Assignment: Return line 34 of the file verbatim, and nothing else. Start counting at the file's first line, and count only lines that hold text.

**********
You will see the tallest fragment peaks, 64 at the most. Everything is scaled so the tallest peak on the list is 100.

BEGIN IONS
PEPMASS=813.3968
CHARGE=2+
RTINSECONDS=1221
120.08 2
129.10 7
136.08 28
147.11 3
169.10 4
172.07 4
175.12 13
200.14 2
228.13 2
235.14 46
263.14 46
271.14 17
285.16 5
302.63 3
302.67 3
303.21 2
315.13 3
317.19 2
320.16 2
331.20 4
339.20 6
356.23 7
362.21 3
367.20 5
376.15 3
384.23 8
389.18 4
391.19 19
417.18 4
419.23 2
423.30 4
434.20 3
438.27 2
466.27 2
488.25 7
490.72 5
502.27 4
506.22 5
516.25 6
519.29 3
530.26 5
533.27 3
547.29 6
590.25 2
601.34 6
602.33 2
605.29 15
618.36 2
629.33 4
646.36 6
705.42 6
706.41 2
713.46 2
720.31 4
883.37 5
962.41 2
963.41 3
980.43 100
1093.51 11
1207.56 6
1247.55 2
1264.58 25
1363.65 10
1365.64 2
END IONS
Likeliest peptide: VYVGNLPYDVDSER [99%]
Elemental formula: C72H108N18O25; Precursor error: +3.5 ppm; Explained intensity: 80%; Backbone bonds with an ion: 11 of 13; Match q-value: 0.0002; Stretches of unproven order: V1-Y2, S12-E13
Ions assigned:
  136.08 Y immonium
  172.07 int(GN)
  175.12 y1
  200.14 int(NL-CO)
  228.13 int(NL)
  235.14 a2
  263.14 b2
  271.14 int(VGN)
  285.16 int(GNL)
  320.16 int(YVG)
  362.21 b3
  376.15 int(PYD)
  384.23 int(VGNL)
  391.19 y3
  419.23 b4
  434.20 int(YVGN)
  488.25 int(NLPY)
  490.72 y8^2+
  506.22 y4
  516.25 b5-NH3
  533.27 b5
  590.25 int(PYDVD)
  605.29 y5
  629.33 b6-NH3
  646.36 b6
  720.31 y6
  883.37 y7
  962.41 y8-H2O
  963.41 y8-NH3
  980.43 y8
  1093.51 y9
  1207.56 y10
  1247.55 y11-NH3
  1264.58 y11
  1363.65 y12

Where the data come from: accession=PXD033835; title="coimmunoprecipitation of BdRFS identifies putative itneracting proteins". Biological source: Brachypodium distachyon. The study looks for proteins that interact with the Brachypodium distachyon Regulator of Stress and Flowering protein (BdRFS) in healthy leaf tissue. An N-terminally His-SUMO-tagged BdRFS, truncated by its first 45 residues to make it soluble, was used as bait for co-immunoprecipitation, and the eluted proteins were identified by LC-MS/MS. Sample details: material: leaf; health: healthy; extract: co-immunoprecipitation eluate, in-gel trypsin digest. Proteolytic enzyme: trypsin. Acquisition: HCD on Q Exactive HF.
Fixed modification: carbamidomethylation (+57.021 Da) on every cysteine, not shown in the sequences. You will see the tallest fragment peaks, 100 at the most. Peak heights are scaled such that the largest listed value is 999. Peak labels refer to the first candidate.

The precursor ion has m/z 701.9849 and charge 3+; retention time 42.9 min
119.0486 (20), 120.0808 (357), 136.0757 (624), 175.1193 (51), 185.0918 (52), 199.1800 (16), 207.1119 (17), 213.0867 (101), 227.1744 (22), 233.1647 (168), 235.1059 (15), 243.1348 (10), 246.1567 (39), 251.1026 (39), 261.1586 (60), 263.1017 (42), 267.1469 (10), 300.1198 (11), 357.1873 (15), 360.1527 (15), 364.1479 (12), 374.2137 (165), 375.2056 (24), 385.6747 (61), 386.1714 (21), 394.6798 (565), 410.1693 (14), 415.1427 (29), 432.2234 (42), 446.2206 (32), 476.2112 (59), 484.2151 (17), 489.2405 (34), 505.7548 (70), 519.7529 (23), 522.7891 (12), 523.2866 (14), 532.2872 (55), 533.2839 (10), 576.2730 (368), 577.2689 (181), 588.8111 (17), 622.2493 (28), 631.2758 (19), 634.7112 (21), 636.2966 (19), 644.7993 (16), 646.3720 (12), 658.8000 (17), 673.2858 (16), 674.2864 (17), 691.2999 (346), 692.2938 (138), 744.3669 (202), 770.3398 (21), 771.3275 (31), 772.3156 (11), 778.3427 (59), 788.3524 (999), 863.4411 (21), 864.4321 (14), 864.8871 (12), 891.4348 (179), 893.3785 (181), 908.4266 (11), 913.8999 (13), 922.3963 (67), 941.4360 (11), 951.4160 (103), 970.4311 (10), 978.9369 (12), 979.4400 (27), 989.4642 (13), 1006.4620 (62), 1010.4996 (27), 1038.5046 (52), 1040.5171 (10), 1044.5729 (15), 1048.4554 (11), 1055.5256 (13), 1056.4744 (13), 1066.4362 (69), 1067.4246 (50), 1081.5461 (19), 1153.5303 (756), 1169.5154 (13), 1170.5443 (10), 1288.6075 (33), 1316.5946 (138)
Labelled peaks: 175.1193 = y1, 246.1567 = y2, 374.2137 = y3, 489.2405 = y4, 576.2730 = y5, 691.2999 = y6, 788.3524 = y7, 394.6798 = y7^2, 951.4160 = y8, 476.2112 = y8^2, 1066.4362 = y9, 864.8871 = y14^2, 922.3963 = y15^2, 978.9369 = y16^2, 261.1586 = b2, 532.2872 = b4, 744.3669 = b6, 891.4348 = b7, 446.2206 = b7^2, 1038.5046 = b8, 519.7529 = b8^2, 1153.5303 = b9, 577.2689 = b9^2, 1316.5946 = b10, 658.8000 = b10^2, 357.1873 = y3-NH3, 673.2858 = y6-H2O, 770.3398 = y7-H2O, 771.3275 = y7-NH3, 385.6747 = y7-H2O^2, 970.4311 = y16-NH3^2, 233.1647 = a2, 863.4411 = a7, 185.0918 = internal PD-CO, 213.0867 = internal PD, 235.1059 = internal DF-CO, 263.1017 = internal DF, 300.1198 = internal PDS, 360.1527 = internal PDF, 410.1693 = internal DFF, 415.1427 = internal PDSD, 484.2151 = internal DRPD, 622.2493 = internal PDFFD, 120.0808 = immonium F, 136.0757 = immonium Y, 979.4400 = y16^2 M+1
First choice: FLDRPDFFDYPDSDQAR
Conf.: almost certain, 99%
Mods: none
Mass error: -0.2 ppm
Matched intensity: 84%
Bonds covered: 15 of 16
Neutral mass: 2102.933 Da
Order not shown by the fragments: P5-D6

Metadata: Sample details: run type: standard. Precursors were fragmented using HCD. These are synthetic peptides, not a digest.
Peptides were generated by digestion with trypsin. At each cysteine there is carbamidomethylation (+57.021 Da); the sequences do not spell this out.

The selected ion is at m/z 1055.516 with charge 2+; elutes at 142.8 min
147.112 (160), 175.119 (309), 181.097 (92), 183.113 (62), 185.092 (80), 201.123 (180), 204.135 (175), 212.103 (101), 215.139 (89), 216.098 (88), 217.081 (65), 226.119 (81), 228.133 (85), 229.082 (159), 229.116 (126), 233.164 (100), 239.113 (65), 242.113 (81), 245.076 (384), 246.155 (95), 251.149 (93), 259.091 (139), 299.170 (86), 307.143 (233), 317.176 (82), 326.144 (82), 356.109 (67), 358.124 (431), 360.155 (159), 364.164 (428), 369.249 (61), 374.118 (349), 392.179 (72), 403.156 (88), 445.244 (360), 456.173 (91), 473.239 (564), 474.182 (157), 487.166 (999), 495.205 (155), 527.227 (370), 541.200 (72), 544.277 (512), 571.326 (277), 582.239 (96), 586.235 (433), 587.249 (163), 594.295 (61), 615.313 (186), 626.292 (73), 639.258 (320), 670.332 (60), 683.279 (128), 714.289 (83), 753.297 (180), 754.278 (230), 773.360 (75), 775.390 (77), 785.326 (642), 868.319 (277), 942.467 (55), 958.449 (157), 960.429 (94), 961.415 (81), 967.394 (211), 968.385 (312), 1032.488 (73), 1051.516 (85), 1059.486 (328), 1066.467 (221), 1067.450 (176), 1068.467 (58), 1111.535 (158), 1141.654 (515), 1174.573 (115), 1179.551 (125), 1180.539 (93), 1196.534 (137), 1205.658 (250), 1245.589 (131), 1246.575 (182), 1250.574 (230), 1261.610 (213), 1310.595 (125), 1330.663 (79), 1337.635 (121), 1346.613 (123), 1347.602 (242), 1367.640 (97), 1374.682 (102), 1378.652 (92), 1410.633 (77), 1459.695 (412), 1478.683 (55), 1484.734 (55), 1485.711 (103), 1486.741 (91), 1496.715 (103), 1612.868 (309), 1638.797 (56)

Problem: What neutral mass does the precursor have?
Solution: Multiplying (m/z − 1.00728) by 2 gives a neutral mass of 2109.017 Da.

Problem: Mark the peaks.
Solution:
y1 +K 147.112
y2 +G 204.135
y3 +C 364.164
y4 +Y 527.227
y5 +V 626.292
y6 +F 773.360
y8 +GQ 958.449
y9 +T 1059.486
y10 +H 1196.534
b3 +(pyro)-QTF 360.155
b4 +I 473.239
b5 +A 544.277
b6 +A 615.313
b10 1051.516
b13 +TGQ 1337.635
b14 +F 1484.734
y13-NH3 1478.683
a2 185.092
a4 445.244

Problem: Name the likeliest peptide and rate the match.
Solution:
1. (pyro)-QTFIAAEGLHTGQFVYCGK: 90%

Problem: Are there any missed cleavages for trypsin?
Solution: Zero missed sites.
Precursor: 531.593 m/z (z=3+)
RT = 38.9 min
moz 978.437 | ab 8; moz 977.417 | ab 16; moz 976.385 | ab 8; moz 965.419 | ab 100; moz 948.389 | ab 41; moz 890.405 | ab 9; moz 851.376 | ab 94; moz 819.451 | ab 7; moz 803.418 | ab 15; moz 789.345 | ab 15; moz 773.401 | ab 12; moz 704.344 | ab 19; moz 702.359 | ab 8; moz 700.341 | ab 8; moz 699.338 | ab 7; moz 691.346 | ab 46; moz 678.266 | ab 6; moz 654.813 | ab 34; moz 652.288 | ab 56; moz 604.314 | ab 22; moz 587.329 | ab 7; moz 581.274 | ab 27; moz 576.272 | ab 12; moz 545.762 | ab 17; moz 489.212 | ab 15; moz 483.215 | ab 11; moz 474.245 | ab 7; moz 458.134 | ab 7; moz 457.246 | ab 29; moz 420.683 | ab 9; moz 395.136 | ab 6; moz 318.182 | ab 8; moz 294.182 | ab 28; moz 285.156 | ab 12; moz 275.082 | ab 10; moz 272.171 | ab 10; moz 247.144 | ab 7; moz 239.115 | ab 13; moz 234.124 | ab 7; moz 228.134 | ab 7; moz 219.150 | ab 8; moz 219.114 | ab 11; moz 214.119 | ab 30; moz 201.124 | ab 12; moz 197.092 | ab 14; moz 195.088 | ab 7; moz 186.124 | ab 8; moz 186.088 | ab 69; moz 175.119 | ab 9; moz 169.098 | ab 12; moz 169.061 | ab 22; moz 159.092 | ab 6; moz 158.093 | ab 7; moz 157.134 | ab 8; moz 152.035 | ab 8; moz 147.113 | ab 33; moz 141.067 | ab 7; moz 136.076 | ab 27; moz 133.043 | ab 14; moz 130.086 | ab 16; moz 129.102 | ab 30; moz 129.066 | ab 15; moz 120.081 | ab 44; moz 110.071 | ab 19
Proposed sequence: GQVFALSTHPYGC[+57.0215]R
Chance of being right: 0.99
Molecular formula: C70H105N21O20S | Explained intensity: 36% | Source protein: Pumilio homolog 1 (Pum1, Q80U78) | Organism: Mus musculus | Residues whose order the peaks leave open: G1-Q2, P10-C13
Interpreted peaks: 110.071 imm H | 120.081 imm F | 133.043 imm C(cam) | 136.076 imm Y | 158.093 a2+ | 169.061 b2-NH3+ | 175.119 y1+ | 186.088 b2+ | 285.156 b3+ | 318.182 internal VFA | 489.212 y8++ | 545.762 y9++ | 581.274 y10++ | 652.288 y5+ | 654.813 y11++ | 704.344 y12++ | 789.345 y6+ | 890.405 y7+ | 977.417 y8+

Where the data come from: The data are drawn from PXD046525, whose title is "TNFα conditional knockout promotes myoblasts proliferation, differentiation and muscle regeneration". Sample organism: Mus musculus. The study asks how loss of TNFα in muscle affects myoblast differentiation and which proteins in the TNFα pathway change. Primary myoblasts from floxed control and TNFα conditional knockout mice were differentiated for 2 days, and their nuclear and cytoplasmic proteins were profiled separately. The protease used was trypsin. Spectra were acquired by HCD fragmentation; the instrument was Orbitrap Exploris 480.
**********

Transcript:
417.18 4